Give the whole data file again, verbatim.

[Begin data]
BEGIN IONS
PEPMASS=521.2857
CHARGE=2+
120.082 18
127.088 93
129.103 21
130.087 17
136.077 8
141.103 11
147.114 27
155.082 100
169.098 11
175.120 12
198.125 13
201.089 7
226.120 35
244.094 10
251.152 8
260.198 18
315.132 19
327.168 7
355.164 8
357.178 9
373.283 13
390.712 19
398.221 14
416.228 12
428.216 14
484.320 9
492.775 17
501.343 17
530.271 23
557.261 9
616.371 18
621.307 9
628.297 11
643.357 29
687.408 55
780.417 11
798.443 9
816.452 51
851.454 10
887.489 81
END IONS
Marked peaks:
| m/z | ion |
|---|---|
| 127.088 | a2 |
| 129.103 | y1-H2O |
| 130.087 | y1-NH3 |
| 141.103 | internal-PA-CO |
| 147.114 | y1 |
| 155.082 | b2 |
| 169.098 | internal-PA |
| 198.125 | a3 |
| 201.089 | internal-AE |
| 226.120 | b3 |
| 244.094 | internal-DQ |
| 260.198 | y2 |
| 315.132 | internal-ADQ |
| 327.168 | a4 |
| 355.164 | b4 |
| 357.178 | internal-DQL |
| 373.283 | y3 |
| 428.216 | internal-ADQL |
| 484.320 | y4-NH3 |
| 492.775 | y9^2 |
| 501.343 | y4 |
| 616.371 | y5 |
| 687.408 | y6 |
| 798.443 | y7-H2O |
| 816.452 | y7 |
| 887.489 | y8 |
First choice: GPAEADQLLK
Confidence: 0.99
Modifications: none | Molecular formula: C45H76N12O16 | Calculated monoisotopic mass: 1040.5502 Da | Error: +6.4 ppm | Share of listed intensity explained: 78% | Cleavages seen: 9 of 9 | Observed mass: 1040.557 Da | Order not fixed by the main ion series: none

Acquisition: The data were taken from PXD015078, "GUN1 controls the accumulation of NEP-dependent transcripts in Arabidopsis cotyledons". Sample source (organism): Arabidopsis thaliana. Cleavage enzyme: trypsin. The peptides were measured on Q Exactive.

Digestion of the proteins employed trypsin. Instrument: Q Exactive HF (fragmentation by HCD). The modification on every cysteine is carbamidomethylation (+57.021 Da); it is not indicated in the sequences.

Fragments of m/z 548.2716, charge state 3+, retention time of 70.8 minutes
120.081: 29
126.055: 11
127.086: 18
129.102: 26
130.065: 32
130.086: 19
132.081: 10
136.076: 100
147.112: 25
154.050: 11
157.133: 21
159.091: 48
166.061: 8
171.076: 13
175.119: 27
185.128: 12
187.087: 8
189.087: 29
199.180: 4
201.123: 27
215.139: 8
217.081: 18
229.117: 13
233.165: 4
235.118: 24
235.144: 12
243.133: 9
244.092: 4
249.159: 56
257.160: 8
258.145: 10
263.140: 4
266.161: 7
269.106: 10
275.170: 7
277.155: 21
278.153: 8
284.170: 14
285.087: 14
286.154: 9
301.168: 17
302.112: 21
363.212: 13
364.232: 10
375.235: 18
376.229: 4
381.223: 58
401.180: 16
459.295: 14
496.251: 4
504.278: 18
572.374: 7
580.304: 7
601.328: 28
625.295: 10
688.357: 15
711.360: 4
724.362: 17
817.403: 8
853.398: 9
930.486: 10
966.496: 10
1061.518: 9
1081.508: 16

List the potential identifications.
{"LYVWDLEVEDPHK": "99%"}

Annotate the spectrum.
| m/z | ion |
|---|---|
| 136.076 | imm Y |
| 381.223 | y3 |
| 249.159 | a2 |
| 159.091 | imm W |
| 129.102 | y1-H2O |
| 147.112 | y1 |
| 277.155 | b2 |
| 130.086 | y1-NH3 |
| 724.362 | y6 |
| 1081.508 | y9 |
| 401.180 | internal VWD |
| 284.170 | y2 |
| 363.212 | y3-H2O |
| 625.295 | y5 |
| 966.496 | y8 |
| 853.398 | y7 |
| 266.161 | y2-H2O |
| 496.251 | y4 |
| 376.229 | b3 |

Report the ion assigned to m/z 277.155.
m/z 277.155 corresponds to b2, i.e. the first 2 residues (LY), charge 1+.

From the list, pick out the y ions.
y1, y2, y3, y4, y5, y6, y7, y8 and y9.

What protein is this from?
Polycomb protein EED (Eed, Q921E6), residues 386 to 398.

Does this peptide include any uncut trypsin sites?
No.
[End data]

BEGIN IONS
PEPMASS=521.2857
CHARGE=2+
120.082 18
127.088 93
129.103 21
130.087 17
136.077 8
141.103 11
147.114 27
155.082 100
169.098 11
175.120 12
198.125 13
201.089 7
226.120 35
244.094 10
251.152 8
260.198 18
315.132 19
327.168 7
355.164 8
357.178 9
373.283 13
390.712 19
398.221 14
416.228 12
428.216 14
484.320 9
492.775 17
501.343 17
530.271 23
557.261 9
616.371 18
621.307 9
628.297 11
643.357 29
687.408 55
780.417 11
798.443 9
816.452 51
851.454 10
887.489 81
END IONS
Marked peaks:
| m/z | ion |
|---|---|
| 127.088 | a2 |
| 129.103 | y1-H2O |
| 130.087 | y1-NH3 |
| 141.103 | internal-PA-CO |
| 147.114 | y1 |
| 155.082 | b2 |
| 169.098 | internal-PA |
| 198.125 | a3 |
| 201.089 | internal-AE |
| 226.120 | b3 |
| 244.094 | internal-DQ |
| 260.198 | y2 |
| 315.132 | internal-ADQ |
| 327.168 | a4 |
| 355.164 | b4 |
| 357.178 | internal-DQL |
| 373.283 | y3 |
| 428.216 | internal-ADQL |
| 484.320 | y4-NH3 |
| 492.775 | y9^2 |
| 501.343 | y4 |
| 616.371 | y5 |
| 687.408 | y6 |
| 798.443 | y7-H2O |
| 816.452 | y7 |
| 887.489 | y8 |
First choice: GPAEADQLLK
Confidence: 0.99
Modifications: none | Molecular formula: C45H76N12O16 | Calculated monoisotopic mass: 1040.5502 Da | Error: +6.4 ppm | Share of listed intensity explained: 78% | Cleavages seen: 9 of 9 | Observed mass: 1040.557 Da | Order not fixed by the main ion series: none

Acquisition: The data were taken from PXD015078, "GUN1 controls the accumulation of NEP-dependent transcripts in Arabidopsis cotyledons". Sample source (organism): Arabidopsis thaliana. Cleavage enzyme: trypsin. The peptides were measured on Q Exactive.

Digestion of the proteins employed trypsin. Instrument: Q Exactive HF (fragmentation by HCD). The modification on every cysteine is carbamidomethylation (+57.021 Da); it is not indicated in the sequences.

Fragments of m/z 548.2716, charge state 3+, retention time of 70.8 minutes
120.081: 29
126.055: 11
127.086: 18
129.102: 26
130.065: 32
130.086: 19
132.081: 10
136.076: 100
147.112: 25
154.050: 11
157.133: 21
159.091: 48
166.061: 8
171.076: 13
175.119: 27
185.128: 12
187.087: 8
189.087: 29
199.180: 4
201.123: 27
215.139: 8
217.081: 18
229.117: 13
233.165: 4
235.118: 24
235.144: 12
243.133: 9
244.092: 4
249.159: 56
257.160: 8
258.145: 10
263.140: 4
266.161: 7
269.106: 10
275.170: 7
277.155: 21
278.153: 8
284.170: 14
285.087: 14
286.154: 9
301.168: 17
302.112: 21
363.212: 13
364.232: 10
375.235: 18
376.229: 4
381.223: 58
401.180: 16
459.295: 14
496.251: 4
504.278: 18
572.374: 7
580.304: 7
601.328: 28
625.295: 10
688.357: 15
711.360: 4
724.362: 17
817.403: 8
853.398: 9
930.486: 10
966.496: 10
1061.518: 9
1081.508: 16

List the potential identifications.
{"LYVWDLEVEDPHK": "99%"}

Annotate the spectrum.
| m/z | ion |
|---|---|
| 136.076 | imm Y |
| 381.223 | y3 |
| 249.159 | a2 |
| 159.091 | imm W |
| 129.102 | y1-H2O |
| 147.112 | y1 |
| 277.155 | b2 |
| 130.086 | y1-NH3 |
| 724.362 | y6 |
| 1081.508 | y9 |
| 401.180 | internal VWD |
| 284.170 | y2 |
| 363.212 | y3-H2O |
| 625.295 | y5 |
| 966.496 | y8 |
| 853.398 | y7 |
| 266.161 | y2-H2O |
| 496.251 | y4 |
| 376.229 | b3 |

Report the ion assigned to m/z 277.155.
m/z 277.155 corresponds to b2, i.e. the first 2 residues (LY), charge 1+.

From the list, pick out the y ions.
y1, y2, y3, y4, y5, y6, y7, y8 and y9.

What protein is this from?
Polycomb protein EED (Eed, Q921E6), residues 386 to 398.

Does this peptide include any uncut trypsin sites?
No.